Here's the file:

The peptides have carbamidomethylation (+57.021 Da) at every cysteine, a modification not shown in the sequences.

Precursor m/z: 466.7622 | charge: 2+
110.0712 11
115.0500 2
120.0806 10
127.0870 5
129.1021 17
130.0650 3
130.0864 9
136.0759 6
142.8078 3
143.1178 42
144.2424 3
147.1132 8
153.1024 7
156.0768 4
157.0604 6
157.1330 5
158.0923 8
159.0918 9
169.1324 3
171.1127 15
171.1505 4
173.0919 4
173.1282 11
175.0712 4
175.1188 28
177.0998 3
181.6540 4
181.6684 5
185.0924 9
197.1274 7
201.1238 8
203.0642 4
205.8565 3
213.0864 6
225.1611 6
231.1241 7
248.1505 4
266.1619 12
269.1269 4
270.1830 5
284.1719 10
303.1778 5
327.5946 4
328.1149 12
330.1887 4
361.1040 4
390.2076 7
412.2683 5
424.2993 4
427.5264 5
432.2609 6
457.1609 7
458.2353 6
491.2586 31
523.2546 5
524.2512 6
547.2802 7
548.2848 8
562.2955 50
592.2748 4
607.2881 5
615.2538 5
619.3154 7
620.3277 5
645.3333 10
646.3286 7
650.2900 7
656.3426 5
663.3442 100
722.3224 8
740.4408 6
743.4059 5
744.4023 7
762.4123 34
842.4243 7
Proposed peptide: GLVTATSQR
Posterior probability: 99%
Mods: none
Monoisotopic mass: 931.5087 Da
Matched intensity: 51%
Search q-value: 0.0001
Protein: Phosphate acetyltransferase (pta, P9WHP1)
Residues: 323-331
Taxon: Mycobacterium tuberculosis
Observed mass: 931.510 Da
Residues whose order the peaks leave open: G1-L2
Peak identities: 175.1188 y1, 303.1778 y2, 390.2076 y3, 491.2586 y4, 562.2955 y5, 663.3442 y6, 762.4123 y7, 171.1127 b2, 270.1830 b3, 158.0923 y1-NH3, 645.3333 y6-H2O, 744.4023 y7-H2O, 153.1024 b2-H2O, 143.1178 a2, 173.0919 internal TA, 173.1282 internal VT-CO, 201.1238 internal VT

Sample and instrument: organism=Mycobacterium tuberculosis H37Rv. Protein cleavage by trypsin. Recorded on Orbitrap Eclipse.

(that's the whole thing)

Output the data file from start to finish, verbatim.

The peptides have carbamidomethylation (+57.021 Da) at every cysteine, a modification not shown in the sequences.

Precursor m/z: 466.7622 | charge: 2+
110.0712 11
115.0500 2
120.0806 10
127.0870 5
129.1021 17
130.0650 3
130.0864 9
136.0759 6
142.8078 3
143.1178 42
144.2424 3
147.1132 8
153.1024 7
156.0768 4
157.0604 6
157.1330 5
158.0923 8
159.0918 9
169.1324 3
171.1127 15
171.1505 4
173.0919 4
173.1282 11
175.0712 4
175.1188 28
177.0998 3
181.6540 4
181.6684 5
185.0924 9
197.1274 7
201.1238 8
203.0642 4
205.8565 3
213.0864 6
225.1611 6
231.1241 7
248.1505 4
266.1619 12
269.1269 4
270.1830 5
284.1719 10
303.1778 5
327.5946 4
328.1149 12
330.1887 4
361.1040 4
390.2076 7
412.2683 5
424.2993 4
427.5264 5
432.2609 6
457.1609 7
458.2353 6
491.2586 31
523.2546 5
524.2512 6
547.2802 7
548.2848 8
562.2955 50
592.2748 4
607.2881 5
615.2538 5
619.3154 7
620.3277 5
645.3333 10
646.3286 7
650.2900 7
656.3426 5
663.3442 100
722.3224 8
740.4408 6
743.4059 5
744.4023 7
762.4123 34
842.4243 7
Proposed peptide: GLVTATSQR
Posterior probability: 99%
Mods: none
Monoisotopic mass: 931.5087 Da
Matched intensity: 51%
Search q-value: 0.0001
Protein: Phosphate acetyltransferase (pta, P9WHP1)
Residues: 323-331
Taxon: Mycobacterium tuberculosis
Observed mass: 931.510 Da
Residues whose order the peaks leave open: G1-L2
Peak identities: 175.1188 y1, 303.1778 y2, 390.2076 y3, 491.2586 y4, 562.2955 y5, 663.3442 y6, 762.4123 y7, 171.1127 b2, 270.1830 b3, 158.0923 y1-NH3, 645.3333 y6-H2O, 744.4023 y7-H2O, 153.1024 b2-H2O, 143.1178 a2, 173.0919 internal TA, 173.1282 internal VT-CO, 201.1238 internal VT

Sample and instrument: organism=Mycobacterium tuberculosis H37Rv. Protein cleavage by trypsin. Recorded on Orbitrap Eclipse.